FROM ROWDY TUNES TO FOLK BALLADS, WALKER WOWS CROWD AT SHELDON
Of the Post-Dispatch
A Texas Hill Country wind blew through St. Louis on Thursday night, bringing troubadour Jerry Jeff Walker to The Sheldon and an enthusiastic - rowdy, even - capacity crowd.
Thirty-five years on the road have polished Walker's stage skills, and a devoted following has allowed him to explore both sides of his personality - the country outlaw and the folk balladeer - and earn equally rapt attention.
That Walker, 60, best known as the writer and original singer of "Mr. Bojangles," is pretty much a self-invented persona just makes the story more remarkable. Born Ronald Clyde Crosby in Oneonta, N.Y., he had a hit single called "Wind" under his belt as a member of the psychedelic and Byrds-ian Circus Maximus long before he landed in Austin, Texas, in 1971.
Whether Willie and Waylon's outlaw country movement found him or vice versa matters little; it was a match made in honky tonk heaven.
Walker, still relatively lean and wearing his trademark cowboy hat, and his band opened with "Contrary to Ordinary" from 1978, a title that sums up well Walker's life and career of independence. He turned his back on the big record labels 15 years ago, formed Tried and True Music, and never looked back.
"Contrary" was followed by the "Pickup Truck Song" and set a pattern for the nearly 2 1/2-hour show. Walker alternated ballads and rockers, backing off the gas a bit before flooring it. Soon he had people jumping out of their seats.
"Mr. Bojangles" appeared early in the first half of the show, and it was perhaps the only jarring note of the night as Walker gave it a jazzy read, complete with scat singing. It was a radical change from Walker's recording, as well as from the Nitty Gritty Dirt Band's hit version.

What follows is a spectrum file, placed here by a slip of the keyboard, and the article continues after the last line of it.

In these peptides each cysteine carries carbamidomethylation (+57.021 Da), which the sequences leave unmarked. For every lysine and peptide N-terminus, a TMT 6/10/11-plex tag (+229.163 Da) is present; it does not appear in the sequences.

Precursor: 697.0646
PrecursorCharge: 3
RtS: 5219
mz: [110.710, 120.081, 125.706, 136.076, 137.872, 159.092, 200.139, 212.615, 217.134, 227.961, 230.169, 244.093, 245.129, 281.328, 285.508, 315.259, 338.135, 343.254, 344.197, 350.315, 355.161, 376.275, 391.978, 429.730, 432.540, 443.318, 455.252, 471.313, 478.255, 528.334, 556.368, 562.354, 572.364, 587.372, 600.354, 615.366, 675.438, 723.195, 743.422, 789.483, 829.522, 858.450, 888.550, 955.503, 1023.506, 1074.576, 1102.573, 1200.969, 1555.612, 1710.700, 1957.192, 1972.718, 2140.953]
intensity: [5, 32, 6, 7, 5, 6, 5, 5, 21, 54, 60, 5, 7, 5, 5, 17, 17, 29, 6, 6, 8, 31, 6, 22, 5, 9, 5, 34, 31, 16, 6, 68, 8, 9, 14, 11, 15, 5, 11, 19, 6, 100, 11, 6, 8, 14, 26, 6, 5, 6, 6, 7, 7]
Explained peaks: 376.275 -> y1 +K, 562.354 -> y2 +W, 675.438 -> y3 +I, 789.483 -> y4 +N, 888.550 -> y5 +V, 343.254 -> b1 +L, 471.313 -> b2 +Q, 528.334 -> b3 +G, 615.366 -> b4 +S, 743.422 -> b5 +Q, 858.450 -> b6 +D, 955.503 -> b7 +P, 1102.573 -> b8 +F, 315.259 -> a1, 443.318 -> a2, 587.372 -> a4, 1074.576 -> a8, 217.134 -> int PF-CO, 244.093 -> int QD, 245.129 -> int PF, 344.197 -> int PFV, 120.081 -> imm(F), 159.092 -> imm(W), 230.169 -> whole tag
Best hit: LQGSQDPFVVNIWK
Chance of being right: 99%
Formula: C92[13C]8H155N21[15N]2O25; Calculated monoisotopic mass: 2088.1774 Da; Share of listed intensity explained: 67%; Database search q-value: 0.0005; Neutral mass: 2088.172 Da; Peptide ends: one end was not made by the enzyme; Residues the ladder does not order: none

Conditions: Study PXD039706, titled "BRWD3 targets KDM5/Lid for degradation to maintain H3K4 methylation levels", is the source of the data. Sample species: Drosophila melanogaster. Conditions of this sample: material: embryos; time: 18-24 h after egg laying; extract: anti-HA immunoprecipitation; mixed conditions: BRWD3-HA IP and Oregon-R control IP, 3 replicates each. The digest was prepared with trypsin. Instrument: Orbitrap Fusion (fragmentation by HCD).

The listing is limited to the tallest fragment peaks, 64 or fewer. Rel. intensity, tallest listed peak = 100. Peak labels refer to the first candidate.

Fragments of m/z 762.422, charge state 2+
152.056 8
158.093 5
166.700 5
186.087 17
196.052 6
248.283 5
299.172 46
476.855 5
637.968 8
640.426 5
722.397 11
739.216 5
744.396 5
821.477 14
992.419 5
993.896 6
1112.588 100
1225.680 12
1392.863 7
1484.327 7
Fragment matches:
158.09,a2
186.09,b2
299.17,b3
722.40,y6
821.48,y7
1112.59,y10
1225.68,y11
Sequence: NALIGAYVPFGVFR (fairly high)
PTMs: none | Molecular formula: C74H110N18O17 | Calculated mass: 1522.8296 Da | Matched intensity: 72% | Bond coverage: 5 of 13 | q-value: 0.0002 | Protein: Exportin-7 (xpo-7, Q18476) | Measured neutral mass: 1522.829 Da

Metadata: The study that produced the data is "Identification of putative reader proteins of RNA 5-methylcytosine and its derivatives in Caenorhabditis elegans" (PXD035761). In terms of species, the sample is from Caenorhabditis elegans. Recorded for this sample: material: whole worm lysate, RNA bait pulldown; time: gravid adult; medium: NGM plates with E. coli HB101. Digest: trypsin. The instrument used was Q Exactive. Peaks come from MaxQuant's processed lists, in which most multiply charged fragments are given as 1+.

But Walker's most recent CD, 2000's "Gonzo Stew," took center stage, as did several songs about or dedicated to his wife, Susan, including "Woman in Texas." The recent "Candles and Cut Flowers," of which Walker said, "I try to keep my soft side goin' the best I can," contains such heartfelt lines as: "She is the kind of woman every woman wants to be like, and every man like me can't live without."
Walker has always had a keen ear for songs by other Texas writers and the ability to make them totally his own. These were well represented, including back-to-back Chris Wall standouts "Trashy Women," a rave-up that was a hit for Confederate Railroad, and the deeply moody and moving "I Feel Like Hank Williams Tonight" (the music, not the man).
Walker's rowdy side, which hit its peak with the ragged but electrifying "A Man Must Carry On" double live LP from 1977, came out on Ray Wylie Hubbard's "Up Against the Wall, Redneck Mother," in which "Missourah" subbed for "Mother" in the midsong spell-along, and Gary P. Nunn's "London Homesick Blues" (aka "I Wanna Go Home With the Armadillo" and the theme of PBS' "Austin City Limits").
The audience was on its feet for Walker's encore, which included the beautiful "Every Drop of Water" ("shapes the stone") and the rowdy "I'm Takin' It As It Comes."
Walker was solidly supported by his latest edition of Gonzos, including longtime bassist Bob Livingtson and drummer Steve Samuel. Guitarist Tommy Nash, who was alternately delicate and muscular as the songs demanded, earned several ovations.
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